Science fiction writers have a long tradition of envisioning the future and its technology that later becomes scientific fact.
Take Jules Verne. In his 1870 novel, 20,000 Leagues Under the Sea, he imagined an underwater ship powered by electricity. American inventor Simon Lake was inspired by the novel and invented his own submarine, the Argonaut, in 1888.Verne’s novel, From the Earth to the Moon, published in 1865, described the details of a space capsule that in 1969 sent astronauts to the moon – the Apollo 11. He stipulated how long the flight would last, that it would be launched from Florida, and its splashdown in the ocean. He also described light-propelled spacecraft now known as solar sails. And keep in mind that Verne was living in the time of the Civil War.
Verne isn’t unique. Throughout history, numerous examples exist of how writers, artists, moviemakers, and others in creative professions depicted inventions and details about future events that they realistically had no way of knowing. But Verne, as a science fiction writer, may hold the top prize in this regard.
Edward Bellamy is probably best known for his 1888 Looking Backward, a utopian novel set in Boston in 2000. In the story, the U.S. is a socialist country that exists in a spirit of cooperation and brotherhood – not exactly what life is like in the 21st century! However, the people in his utopia carry cards that allow them to make purchases without cash. Sounds a lot like a debit card!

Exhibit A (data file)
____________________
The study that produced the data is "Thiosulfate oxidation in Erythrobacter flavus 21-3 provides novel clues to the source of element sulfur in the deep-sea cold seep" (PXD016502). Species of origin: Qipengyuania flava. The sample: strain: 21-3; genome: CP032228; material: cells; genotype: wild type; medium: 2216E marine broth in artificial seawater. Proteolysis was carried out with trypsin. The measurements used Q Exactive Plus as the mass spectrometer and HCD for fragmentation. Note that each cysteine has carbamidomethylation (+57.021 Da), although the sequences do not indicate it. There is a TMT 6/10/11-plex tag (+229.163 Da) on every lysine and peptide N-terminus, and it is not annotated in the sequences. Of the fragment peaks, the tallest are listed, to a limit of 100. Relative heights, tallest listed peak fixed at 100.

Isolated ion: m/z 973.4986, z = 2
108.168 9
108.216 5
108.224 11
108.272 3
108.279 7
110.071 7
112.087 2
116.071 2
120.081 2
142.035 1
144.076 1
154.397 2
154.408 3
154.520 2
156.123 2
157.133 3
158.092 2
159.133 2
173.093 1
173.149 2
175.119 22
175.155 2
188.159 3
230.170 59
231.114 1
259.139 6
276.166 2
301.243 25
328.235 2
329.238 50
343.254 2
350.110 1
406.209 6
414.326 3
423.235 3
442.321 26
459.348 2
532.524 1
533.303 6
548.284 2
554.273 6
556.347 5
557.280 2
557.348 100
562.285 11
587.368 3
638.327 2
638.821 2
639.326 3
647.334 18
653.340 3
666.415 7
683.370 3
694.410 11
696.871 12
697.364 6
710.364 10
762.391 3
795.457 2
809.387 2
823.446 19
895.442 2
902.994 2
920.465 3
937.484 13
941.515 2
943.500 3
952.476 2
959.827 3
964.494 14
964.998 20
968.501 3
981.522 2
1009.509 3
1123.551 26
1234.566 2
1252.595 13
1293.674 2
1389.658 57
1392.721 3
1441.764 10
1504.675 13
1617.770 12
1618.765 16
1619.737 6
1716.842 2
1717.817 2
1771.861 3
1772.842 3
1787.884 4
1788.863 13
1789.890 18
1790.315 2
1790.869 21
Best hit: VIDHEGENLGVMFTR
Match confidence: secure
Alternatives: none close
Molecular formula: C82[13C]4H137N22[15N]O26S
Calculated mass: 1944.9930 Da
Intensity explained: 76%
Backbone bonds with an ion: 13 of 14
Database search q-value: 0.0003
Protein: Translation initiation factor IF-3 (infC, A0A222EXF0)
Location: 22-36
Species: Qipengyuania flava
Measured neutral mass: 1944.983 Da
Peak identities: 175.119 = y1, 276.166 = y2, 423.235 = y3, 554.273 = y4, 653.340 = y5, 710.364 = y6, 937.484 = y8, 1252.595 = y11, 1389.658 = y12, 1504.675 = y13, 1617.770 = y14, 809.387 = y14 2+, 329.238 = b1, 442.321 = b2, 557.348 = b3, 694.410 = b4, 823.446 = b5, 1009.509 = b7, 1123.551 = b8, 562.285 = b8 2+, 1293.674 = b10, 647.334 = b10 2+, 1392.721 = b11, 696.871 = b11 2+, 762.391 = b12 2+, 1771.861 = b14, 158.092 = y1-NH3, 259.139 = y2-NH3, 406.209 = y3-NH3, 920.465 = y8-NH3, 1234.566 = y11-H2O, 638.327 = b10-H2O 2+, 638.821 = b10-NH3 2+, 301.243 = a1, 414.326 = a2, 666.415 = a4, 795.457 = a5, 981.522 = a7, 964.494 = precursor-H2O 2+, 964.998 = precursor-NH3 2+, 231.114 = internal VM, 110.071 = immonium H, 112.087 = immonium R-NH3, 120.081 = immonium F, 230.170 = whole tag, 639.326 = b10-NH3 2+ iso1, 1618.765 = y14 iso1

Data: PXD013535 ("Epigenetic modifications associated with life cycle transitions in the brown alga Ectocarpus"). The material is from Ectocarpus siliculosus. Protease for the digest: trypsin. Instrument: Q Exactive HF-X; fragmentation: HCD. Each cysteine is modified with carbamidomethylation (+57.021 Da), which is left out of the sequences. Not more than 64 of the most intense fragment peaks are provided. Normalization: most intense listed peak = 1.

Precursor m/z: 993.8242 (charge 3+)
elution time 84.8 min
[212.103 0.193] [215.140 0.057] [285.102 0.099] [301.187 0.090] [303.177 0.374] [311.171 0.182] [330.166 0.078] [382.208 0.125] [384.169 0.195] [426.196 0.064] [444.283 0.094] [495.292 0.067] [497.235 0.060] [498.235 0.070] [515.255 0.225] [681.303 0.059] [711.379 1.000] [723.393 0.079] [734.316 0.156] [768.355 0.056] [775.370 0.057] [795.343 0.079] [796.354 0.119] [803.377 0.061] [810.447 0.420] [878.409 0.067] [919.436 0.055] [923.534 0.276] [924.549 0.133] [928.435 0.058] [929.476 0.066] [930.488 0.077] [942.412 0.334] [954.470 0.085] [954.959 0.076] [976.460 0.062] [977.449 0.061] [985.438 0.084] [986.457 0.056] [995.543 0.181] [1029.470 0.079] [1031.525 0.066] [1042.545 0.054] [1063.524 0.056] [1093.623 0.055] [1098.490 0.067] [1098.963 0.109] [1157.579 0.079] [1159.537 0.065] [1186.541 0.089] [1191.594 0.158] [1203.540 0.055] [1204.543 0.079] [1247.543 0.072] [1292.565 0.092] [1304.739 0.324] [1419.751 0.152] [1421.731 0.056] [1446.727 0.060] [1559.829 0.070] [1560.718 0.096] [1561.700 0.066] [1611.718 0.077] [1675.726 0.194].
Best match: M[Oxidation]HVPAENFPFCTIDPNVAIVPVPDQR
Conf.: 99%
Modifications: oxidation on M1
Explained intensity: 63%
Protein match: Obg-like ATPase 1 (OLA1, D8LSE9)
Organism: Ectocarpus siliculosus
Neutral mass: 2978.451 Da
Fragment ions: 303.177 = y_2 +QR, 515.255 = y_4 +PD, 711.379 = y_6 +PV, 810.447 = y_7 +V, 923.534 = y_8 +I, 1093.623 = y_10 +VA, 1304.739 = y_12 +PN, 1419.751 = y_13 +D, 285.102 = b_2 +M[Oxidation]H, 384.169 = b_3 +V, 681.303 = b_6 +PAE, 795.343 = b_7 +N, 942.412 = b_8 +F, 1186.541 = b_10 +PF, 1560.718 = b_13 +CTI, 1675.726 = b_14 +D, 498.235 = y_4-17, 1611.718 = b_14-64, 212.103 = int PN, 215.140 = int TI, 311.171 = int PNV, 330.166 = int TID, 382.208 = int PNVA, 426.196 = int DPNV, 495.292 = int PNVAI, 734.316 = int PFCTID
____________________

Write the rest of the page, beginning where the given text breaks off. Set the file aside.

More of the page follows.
Robert Heinlein’s most famous novel was probably Stranger in a Strange Land. But like many writers, he started out writing short stories. In 1941, he published Solution Unsatisfactory in Astounding Science Fiction, about a future world where the U.S. develops an atomic weapon that ends WWII. This event launches a nuclear arms race. The story was written before the U.S. entered WWII and five years before the bombing of Hiroshima and Nagasaki.
In 1953, Ray Bradbury’s Fahrenheit 451 was published. In the book, Bradbury describes “little seashells… thimble radios” , portable headphones already existed, but they were massive and ugly, and they weighed a ton. Bradbury’s description of “little seashells…thimble radios” exactly describes ear bud headphones, which didn’t come into wide use until 2000.
Then there’s the 1969 novel Stand on Zanzibar by John Brunner. It takes place in 2010, a man named Obami is president, terrorist attacks and school shootings are rampant, cell phone video chats are a favorite way to communicate, cars are powered by rechargeable electric fuel cells.
William Gibson’s 1984 novel Neuromancer predicted the world wide web, virtual reality, cyberspace, and hacking a decade before the internet existed as it does today.
In May 1982, Stephen King published Running Man under the pseudonym Richard Bachman. The story is set in the U.S. in 2025. Life is a Dystopian nightmare, the economy lies in ruins, and Ben Richards, the protagonist, is desperate. He’s unemployed, his daughter is gravely ill, and his wife is now prostituting to help pay the bills. He undergoes rigorous training so he’ll be chosen to participate in The Running Man, Games Network’s most lucrative show. He’ll be hunted by the network’s elite killing team and if he manages to survive 30 days, he’ll win $1 billion.
In 1987, the novel became a movie starring Arnold Schwartenegger. In September 1989, a TV reality show, American Gladiators, premiered that bore some uncanny parallels to The Running Man.
These examples are just a small cross section of science fiction novels that presaged the future. Did these writers, through their creative endeavors, dive into the archetypal well of ideas where time doesn’t exist? When novelists are plugged into their stories and characters, they envision the inventions, gadgets, society and government they describe.
Are we, through our creative endeavors, able to dive into the archetypal well of ideas where time does not exist?